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WW2 – Battle of Guadalcanal

WW2 – Battle of Guadalcanal

Though it probably didn't feel like it at the time, the Allies in the Pacific Theater of World War II were able to respond to the Japanese advances relatively quickly after the attack on Pearl Harbor. Pearl Harbor wasn't the only surprise target that day. The Imperial Japanese Navy also struck targets held by the Dutch and British and the American-held Philippines.  The Naval Campaign at Guadalcanal By August of 1942, just nine months after its coordinated surprise attacks across the...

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Lt. Col. James Rowe, U.S. Army (1958 – 1989)

Lt. Col. James Rowe, U.S. Army (1958 – 1989)

Throughout the Vietnam War, the United States estimated that more than 2,500 American service members were taken prisoner or went missing during the Vietnam War. North Vietnam acknowledged only 687 of those unaccounted for. Most of them were returned during Operation Homecoming in 1973 after the Paris Peace Accords ended U.S. involvement in Vietnam. Of those 687, only 36 U.S. troops managed to escape their captors in North Vietnam and Laos. Of course, there were other attempts, but only those...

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John W. Hinson – A Civil War Sniper Hell Bent on Revenge

John W. Hinson – A Civil War Sniper Hell Bent on Revenge

John W. Hinson, better known as "Old Jack" to his family, was a prosperous farmer in Stewart County, Tennessee. A non-political man, he opposed secession from the Union even though he owned slaves. Friends and neighbors described him as a peaceable man, yet despite all this, he would end up going on a one-man killing spree. Jack's plantation was called Bubbling Springs, where he lived with his wife and ten children. When the Civil War broke out in 1861, he was fiercely determined to remain...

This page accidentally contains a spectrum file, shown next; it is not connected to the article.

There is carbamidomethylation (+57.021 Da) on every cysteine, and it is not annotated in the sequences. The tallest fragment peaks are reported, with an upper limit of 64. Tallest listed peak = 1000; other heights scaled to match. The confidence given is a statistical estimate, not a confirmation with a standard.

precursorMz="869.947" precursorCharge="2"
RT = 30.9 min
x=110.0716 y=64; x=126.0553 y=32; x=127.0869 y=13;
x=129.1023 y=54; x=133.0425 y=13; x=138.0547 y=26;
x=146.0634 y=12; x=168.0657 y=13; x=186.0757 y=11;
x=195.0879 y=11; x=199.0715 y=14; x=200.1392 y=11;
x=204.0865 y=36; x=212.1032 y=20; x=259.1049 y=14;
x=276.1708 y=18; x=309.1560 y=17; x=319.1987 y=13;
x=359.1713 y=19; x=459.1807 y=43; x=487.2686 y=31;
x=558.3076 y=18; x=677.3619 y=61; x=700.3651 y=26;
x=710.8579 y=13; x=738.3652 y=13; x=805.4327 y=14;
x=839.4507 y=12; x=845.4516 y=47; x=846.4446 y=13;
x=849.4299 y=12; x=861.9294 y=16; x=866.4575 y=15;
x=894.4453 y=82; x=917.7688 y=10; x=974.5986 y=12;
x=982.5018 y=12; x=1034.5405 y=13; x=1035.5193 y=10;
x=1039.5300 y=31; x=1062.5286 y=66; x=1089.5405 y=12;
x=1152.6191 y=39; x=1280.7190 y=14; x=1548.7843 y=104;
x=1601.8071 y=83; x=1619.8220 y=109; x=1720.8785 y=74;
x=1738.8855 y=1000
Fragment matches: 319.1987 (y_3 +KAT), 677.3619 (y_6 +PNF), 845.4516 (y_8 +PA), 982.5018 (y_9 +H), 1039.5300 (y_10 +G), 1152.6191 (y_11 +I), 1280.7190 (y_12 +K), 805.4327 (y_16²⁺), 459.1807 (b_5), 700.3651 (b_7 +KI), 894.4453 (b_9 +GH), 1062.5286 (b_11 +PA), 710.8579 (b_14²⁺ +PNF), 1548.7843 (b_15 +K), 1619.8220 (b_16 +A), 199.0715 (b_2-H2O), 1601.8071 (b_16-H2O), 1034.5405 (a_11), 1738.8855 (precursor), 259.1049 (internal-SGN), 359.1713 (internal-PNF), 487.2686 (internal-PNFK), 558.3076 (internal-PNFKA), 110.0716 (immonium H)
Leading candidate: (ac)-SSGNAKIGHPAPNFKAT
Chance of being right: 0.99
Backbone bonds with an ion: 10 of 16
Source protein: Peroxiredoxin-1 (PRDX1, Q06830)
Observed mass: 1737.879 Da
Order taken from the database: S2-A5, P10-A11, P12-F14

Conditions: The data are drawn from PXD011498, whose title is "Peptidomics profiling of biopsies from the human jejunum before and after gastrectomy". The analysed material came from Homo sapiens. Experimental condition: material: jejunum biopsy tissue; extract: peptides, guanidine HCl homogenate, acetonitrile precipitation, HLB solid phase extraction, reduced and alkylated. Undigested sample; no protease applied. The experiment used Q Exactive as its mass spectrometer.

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The Dogs of the Vietnam War

The Dogs of the Vietnam War

Former dog sentry handler Richard Cunningham shared a history about well-trained dogs as a new kind of warfare. In the Vietnam War about 350 dogs were killed in action and 263 handlers were killed. When U.S. forces exited from Vietnam only 200 of the dogs made it back to the states. "I would wager that 90 percent of American combat troops killed in action during the Vietnam War never saw their killers. Whether it was a sniper at 200 yards, a rocket fired into a base camp or an attack from a...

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US Navy C-130 Hercules Plane Lands & Takes Off From An Aircraft Carrier

US Navy C-130 Hercules Plane Lands & Takes Off From An Aircraft Carrier

Aircraft carriers are enormously important. They serve as mobile bases for warplanes at sea. They have flight decks for planes to take off and land. They carry equipment for arming warplanes and recovering planes that have been damaged. An aircraft carrier is considered a capital ship, the most important ship. This is because the Navy can use it to extend its power anywhere in the world. Countries that want to exercise influence need to have aircraft carriers. History of the C-130 Hercules...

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The Death of the Red Baron

The Death of the Red Baron

In 1915, von Richthofen transferred to the Imperial German Army Air Service (Luftstreitkrafte). He studied aerial tactics under the master German strategist, Hauptman Oswald Boelcke, flying his first combat mission after less than thirty hours of flight instruction. Despite an indifferent start as a fighter pilot, he nonetheless was invited to join Boelcke's Jagdstaffel 2 squadron and soon excelled in combat following the Boelcke Dicta, which included approaching his enemy from above with the...